Randomized controlled trial comparing AccuVein AV300 device to standard insertion technique for IV cannulation of anesthetized children

Safety IV catheter

Intravenous literature: Kaddoum, R.N., Anghelescu, D.L., Parish, M.E., Wright, B.B., Trujillo, L., Wu, J., Wu, Y. and Burgoyne, L.L. (2012) A randomized controlled trial comparing the AccuVein AV300 device to standard insertion technique for intravenous cannulation of anesthetized children. Paediatric Anaesthesia. 22(9), p.884-9.


Objectives and Aims:  To evaluate the efficacy of the AccuVein AV300 device in improving the first-time success rate of intravenous cannulation of anesthetized pediatric patients.

Background:  The AccuVein AV300 device was developed to assist venepuncture and intravenous cannulation by enhancing the visibility of superficial veins. It uses infrared light to highlight hemoglobin so that blood vessels are darkly delineated against a red background.

Methods/Materials:  Patients were randomized to cannulation with the AccuVein AV300 device or standard insertion by experienced pediatric anesthesiologists. An observer recorded the number of skin punctures and cannulation attempts required, and the time between tourniquet application and successful cannulation or four skin punctures, whichever came first.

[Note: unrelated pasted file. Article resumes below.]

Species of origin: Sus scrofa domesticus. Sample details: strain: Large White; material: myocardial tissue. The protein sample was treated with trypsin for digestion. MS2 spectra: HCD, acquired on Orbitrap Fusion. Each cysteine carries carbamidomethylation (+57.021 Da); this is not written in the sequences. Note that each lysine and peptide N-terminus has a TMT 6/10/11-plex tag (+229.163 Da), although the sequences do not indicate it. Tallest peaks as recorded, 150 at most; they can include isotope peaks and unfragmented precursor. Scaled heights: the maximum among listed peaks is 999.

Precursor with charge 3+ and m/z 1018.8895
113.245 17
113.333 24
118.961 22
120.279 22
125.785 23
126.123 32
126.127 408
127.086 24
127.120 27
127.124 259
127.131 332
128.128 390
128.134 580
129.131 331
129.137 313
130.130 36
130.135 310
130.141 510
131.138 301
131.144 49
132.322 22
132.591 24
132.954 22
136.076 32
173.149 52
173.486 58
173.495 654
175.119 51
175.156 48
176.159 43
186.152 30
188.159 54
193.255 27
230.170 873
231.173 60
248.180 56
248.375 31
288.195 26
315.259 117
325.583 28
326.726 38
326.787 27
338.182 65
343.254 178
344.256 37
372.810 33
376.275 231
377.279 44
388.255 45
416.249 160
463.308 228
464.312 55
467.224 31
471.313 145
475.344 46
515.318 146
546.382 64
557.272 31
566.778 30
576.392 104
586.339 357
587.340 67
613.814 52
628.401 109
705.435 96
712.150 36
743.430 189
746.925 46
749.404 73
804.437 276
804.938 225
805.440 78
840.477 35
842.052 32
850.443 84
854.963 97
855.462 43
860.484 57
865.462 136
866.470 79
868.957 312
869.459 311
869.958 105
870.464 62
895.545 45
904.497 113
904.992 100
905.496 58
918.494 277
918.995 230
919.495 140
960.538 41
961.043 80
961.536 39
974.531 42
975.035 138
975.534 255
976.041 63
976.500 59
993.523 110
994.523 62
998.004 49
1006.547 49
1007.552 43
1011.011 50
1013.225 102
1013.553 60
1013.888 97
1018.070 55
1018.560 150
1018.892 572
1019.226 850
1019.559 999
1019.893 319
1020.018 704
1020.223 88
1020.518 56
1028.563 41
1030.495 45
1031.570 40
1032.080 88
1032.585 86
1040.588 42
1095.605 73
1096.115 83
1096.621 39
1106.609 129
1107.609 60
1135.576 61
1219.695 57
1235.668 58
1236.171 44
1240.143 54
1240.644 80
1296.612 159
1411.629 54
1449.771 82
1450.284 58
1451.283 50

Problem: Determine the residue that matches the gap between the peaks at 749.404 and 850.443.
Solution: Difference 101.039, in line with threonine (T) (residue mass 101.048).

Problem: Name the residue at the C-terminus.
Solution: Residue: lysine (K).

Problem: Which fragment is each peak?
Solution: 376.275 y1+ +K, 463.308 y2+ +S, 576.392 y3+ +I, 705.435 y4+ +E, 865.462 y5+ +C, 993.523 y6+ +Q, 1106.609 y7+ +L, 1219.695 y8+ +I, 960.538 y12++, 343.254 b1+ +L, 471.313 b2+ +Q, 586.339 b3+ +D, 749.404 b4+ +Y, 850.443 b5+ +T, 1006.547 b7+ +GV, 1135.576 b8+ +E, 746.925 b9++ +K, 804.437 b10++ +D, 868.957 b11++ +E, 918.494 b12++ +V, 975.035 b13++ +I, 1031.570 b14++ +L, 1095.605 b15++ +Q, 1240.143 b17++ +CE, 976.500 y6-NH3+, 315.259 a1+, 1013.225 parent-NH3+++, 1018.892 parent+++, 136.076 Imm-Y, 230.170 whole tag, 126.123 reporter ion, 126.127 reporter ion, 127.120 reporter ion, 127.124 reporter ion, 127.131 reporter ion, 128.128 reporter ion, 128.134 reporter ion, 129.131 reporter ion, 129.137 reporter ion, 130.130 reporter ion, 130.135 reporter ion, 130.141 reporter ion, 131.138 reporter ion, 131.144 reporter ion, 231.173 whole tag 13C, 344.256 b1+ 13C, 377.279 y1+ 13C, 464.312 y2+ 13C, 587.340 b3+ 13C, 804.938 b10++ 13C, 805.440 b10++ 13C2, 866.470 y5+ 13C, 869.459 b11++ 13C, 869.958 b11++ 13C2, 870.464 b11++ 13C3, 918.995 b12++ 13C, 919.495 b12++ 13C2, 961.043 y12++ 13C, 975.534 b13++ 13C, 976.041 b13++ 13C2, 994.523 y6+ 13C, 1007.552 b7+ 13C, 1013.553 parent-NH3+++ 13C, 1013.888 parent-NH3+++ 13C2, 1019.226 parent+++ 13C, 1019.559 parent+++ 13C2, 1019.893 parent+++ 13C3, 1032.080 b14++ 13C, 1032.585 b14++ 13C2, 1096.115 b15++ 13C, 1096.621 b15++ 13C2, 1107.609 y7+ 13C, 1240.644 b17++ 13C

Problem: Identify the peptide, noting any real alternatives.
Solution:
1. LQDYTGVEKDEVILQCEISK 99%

Results and Conclusions:  There were 146 patients with a median age of 4.6 years (range, 0.18-17.1 years), 46.6% were male, 80.8% were light skin colored, and 15.7% were younger than 2 years. The first-attempt success rates were 75% (95% CI, 63.8-84.2%) using AV300 and 73% (95% CI, 61.9-81.9%) using the standard method (P = 0.85). Patients with dark or medium skin color were 0.38 times less likely to have a successful first attempt than patients with light skin color. The difference between the two treatment groups in number of skin punctures and the time to insertion was not significant. Although the AV300 was easy to use and improved visualization of the veins, we found no evidence that it was superior to the standard method of intravenous cannulation in unselected pediatric patients under anesthesia.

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